Eriaku is bitter over the government’s response to the plights of the masses in the country, ‘’We don’t know what the government is doing about the NHIS, they made so much noise about the scheme and what it portends for the people, today we have not seen the benefit of the scheme, if other people have been benefiting, I have not, it is so difficult and disheartening,’’ she lamented.
Eriaku is not the only person with this experience, there are several other people with similar problems. For instance in most hospitals, people present with such ailments as kidney failure, which also falls within the category of conditions the scheme is not designed to manage. What is the hope of such people?
The Acting Executive Secretary of the NHIS Dr. Abdulraman Sambo recently explained that with the delay in the scheme getting to the nooks and crannies of the country, the most important thing for people is to engage in community insurance scheme in which people can form themselves into groups and contribute money based on voluntary agreement on what they have the capacity to pay in terms of premium per year.
Through such contribution, the Executive Secretary said the quality of treatment expected for any ailment would be given to any member of a group who needs the service of the NHIS. In order words, quality would not be compromised not minding the fact that it is not a conventional health insurance scheme.
According to him, most of the countries that have practiced the insurance scheme before Nigeria have had to pass through this stage, but with time the scheme would benefit every Nigerians he assured, but how soon? One of the challenges being encountered is the difficult determining the income of the people in the informal sector.
Dr. Segun Ogundimu is the Chief Executive Officer (CEO) of one of the notable Health Maintenance Organisations (HMO), in the country, Clearline Limited.
He said due to the delay in getting the scheme enrolling all eligible Nigerians, his organisation has been trying some other means to get health services to the door steps of the people, through what he described as Retail Health Insurance (RHI) Scheme.
According to him, with the RHI, the poorest Nigerian would be able to access health care services with payment of premium as low as N50 only. He said individual has the opportunity of registering with Clearline and decide how much he/she is capable of paying per month.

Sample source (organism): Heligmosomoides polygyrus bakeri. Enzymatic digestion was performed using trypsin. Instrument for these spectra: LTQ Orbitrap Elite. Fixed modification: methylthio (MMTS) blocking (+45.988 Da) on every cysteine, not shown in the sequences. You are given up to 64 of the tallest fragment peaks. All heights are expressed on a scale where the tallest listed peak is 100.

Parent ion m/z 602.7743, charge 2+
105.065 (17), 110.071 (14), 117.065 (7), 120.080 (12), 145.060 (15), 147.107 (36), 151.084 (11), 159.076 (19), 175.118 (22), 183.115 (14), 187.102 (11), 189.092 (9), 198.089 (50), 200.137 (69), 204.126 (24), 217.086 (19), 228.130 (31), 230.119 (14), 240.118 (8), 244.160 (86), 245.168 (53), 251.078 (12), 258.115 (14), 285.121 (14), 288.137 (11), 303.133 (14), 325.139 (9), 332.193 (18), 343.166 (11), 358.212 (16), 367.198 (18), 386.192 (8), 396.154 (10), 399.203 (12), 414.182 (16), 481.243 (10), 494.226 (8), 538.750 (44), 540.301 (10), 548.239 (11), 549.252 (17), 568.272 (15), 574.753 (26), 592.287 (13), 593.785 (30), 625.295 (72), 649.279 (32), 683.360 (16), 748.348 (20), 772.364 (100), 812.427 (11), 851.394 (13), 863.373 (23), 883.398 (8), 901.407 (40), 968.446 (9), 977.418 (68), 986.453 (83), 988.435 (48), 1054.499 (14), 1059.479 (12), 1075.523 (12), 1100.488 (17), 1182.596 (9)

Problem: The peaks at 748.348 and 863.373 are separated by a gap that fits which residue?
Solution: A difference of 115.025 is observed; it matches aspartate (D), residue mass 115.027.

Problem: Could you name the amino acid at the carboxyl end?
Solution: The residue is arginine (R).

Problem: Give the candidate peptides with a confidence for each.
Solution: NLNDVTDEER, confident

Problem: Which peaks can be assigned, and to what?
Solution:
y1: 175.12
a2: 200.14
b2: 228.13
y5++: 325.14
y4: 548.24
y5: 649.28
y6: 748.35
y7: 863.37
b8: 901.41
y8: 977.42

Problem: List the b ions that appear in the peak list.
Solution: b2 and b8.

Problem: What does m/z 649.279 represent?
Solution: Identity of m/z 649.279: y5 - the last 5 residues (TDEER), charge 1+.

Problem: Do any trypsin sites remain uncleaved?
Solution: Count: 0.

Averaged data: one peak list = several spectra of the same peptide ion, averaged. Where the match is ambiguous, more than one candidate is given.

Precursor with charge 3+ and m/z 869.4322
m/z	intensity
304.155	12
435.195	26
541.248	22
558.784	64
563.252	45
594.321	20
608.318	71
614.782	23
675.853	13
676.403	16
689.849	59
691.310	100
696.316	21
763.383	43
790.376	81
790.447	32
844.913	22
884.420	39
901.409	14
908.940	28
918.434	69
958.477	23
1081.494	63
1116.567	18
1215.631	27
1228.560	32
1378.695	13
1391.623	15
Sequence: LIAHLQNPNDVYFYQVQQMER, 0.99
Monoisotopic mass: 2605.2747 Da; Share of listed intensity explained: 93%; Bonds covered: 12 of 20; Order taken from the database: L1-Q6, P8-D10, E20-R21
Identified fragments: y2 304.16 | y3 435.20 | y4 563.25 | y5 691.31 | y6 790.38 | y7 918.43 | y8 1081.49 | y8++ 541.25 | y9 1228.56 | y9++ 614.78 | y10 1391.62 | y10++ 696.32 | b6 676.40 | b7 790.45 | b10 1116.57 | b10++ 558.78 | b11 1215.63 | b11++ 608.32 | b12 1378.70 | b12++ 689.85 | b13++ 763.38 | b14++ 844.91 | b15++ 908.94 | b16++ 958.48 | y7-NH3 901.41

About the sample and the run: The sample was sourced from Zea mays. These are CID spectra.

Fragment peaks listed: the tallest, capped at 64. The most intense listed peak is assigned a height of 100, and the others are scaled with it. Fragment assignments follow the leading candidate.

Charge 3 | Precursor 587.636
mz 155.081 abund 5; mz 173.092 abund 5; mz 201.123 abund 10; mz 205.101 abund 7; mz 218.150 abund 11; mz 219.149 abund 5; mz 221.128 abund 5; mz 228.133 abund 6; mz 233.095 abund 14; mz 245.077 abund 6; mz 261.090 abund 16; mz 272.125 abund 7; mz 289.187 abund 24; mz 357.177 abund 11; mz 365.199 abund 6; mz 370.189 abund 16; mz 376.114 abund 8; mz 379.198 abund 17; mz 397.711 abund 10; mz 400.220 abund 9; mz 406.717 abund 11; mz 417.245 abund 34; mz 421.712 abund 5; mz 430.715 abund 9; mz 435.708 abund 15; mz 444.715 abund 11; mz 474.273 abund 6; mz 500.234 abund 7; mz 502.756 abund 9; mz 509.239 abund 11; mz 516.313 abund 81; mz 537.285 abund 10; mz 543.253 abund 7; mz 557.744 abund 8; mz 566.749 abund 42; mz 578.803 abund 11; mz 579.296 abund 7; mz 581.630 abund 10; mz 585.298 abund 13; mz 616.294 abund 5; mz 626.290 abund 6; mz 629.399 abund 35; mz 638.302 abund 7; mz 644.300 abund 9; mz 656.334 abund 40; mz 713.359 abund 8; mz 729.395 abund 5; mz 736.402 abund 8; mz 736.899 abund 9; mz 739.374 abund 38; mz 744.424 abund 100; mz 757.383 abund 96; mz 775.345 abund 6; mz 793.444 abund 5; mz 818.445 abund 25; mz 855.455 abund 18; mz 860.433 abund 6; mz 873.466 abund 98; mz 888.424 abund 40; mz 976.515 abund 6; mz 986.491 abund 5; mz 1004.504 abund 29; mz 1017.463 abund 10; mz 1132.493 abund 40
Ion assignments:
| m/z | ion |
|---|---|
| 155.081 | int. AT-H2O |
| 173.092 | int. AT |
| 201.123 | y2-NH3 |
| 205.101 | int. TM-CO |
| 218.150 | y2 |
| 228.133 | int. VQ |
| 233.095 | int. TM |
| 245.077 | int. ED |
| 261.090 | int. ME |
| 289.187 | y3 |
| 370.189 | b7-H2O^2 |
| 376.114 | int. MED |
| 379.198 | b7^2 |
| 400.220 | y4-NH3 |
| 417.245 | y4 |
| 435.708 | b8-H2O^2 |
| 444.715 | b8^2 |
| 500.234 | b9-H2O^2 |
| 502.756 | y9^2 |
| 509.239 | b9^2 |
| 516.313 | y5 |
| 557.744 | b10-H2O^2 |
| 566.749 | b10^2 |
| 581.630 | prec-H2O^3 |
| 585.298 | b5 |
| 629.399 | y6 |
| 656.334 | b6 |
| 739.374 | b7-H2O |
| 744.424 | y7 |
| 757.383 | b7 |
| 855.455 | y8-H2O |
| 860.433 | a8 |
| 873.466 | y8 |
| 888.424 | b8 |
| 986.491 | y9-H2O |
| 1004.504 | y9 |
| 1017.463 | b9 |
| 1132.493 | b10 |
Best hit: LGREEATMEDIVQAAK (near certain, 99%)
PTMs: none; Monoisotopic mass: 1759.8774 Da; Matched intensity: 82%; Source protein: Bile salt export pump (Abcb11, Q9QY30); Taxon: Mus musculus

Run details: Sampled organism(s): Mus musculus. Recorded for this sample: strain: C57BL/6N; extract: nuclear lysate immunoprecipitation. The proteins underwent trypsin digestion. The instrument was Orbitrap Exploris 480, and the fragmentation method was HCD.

He added that, to make it convenient for enrolee, the payment has been designed in form of the recharge card like that of the Global System Mobile (GSM), in such a way as one recharges his/her phone, such person can also buy card for RHI from vendors.
Also, Mr. Kolawole Awokoya the Managing Director of another leading HMOs, Hygeia, explained that his company has already taken the services of NHIS beyond the level it is currently operating, saying, the company has introduced community Health Insurance Scheme, which is flourishing in Songai area of Kwara State.
According to him, community people are already benefiting from the scheme through the contribution of as low as N200, which could fetch them the best of health care each time they fall sick, without compromising quality and standard.
Awokoya also explained further that apart from the community health insurance, the company has introduced a scheme that can benefit people who can form themselves into groups and contribute towards their health care. He gave the example of the women mechanic who are currently benefiting from the scheme.
But how far can the various HMOs go in providing health care for a population of about 160million people, without the government going extra miles to move healthcare services to a priority list in the country? The Federal government experts say, must do more.